Salisbury is a mid-size city at the hub of North Carolina's historic Rowan County. Though it draws many artists and creatives, Salisbury also has a thriving business base built on the manufacturing, textiles, construction materials and automotive industries. One of its more distinctive claims to fame is as the home of the much-beloved North Carolina soft drink, Cheerwine.
The History of Salisbury
According to public record, Earl Granville conveyed a land deed for 635 acres for what he called the Salisbury Township. The community was established at the intersection of two major Native American trading routes and quickly grew into a major economic center along North Carolina's Great Wagon Road. In the years leading up to the Revolutionary War, Salisbury served as a hub of both the militia and judicial districts.
By the late 1800s, the arrival of the railroad turned Salisbury into a major thoroughfare. Industry, especially for its many textile mills, flourished in the city in the 20th century.
Things to Do in Salisbury
Salisbury has a small-town atmosphere, but offers plenty of options for recreation and entertainment. Downtown Salisbury covers 30 square blocks and features numerous buildings from the early 1800s, including the 1820 Dr. Josephus Hall House and 1819 Utzman-Chambers House. You also can explore the downtown Salisbury History and Art Trail, which exhibits a mix of historic pieces and local art to tell the story of Salisbury's history.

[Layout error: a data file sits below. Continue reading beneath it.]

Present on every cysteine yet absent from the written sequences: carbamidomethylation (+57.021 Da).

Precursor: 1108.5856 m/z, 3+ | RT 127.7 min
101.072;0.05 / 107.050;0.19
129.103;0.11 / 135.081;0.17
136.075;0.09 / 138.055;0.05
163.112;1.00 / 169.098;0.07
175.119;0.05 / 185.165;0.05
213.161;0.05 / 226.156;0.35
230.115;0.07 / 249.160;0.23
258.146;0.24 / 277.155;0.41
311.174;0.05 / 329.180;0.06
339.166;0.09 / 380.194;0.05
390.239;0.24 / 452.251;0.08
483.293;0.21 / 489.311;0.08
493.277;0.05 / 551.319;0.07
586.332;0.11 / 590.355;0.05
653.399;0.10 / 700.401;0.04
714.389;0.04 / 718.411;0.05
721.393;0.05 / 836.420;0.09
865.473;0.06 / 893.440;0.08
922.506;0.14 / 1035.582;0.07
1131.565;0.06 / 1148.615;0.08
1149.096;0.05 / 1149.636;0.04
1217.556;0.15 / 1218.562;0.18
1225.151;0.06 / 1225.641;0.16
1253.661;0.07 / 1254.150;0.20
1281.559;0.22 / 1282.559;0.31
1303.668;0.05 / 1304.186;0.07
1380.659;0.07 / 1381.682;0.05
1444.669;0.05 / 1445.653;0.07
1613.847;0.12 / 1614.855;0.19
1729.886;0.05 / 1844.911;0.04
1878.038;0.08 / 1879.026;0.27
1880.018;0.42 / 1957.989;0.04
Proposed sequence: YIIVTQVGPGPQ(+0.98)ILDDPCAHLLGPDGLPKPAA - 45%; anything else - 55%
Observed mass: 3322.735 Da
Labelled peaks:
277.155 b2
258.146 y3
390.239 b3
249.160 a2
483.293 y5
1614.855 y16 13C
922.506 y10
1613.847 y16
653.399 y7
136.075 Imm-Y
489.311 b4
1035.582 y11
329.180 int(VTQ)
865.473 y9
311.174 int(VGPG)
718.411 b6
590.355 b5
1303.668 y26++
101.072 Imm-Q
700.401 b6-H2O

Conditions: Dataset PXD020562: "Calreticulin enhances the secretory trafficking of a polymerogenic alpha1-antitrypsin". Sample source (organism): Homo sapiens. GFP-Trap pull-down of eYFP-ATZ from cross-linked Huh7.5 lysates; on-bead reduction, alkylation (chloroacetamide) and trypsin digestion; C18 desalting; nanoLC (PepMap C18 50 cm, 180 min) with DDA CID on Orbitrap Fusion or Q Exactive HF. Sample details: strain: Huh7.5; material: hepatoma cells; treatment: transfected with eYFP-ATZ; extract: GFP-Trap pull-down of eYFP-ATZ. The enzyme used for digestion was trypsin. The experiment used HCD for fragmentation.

The area's natural beauty makes it a favorite for outdoor attractions. Dan Nicholas Park and Campground, Dunn's Mountain Park, Eagle Farm, Eagle Point Nature Reserve and other parks offer many opportunities to get outside and enjoy the area's mild weather.
Students in Salisbury attend schools in the Rowan-Salisbury School System. In addition to elementary, middle and high schools, the district encompasses one early college and one alternative school. There are a handful of private schools in the area as well.
Resources for Moving to Salisbury
Here's some helpful information to use while planning your move to Salisbury:
Utilities: Rowan Works and Salisbury-Rowan Utilities provide local utilities.
Garbage and Recycling: Trash, yard waste and recyclables are collected curbside once a week.
Transportation: The city has a public bus network with three regular routes and two weekend routes.
Salisbury, like many neighboring communities, is an affordable place to buy a home. The median home price is well below the national average, and the housing market offers a wide range of options. You can choose from apartments, town houses, condos and a variety of single-family homes, so it should be relatively easy to find something that fits your needs and style.